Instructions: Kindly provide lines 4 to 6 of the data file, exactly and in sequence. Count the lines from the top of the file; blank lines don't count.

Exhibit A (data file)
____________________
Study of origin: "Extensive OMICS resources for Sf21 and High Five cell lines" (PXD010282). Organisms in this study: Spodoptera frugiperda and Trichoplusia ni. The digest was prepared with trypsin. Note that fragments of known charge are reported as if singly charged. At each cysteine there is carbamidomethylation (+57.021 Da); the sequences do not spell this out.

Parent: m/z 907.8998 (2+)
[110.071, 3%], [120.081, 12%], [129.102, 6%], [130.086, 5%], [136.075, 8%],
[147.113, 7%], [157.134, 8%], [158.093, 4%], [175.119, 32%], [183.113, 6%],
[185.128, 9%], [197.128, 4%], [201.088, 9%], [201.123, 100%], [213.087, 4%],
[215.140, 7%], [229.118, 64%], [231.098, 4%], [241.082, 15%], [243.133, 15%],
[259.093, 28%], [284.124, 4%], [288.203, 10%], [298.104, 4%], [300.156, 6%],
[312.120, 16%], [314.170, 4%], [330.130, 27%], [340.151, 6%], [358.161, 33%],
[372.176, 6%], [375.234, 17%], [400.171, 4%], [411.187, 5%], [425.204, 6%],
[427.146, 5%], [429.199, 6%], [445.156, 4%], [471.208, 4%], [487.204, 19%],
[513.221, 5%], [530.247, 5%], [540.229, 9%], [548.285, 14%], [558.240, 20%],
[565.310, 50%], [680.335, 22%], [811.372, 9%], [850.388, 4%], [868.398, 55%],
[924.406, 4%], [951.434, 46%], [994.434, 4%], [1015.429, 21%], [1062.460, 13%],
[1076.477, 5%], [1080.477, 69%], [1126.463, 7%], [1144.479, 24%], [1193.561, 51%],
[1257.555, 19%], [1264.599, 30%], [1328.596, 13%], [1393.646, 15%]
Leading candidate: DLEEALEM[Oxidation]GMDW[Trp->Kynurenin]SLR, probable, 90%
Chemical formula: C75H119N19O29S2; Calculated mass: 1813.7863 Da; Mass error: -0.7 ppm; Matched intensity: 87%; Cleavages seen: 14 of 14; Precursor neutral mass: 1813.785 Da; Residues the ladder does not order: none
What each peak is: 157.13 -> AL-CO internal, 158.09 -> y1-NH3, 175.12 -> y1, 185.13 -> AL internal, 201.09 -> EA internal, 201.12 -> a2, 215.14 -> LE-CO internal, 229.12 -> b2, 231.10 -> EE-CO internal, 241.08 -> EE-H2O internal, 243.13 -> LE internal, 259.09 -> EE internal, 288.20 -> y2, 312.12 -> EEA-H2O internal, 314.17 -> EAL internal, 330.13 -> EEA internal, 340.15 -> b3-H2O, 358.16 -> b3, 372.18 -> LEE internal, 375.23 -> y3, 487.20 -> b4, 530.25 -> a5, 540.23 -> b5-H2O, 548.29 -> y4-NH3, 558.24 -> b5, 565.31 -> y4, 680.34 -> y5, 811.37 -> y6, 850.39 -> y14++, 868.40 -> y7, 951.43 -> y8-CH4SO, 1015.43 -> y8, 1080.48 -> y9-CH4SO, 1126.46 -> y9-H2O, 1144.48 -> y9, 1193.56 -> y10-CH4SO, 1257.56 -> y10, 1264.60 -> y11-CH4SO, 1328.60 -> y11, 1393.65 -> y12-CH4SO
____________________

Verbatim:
[147.113, 7%], [157.134, 8%], [158.093, 4%], [175.119, 32%], [183.113, 6%],
[185.128, 9%], [197.128, 4%], [201.088, 9%], [201.123, 100%], [213.087, 4%],
[215.140, 7%], [229.118, 64%], [231.098, 4%], [241.082, 15%], [243.133, 15%],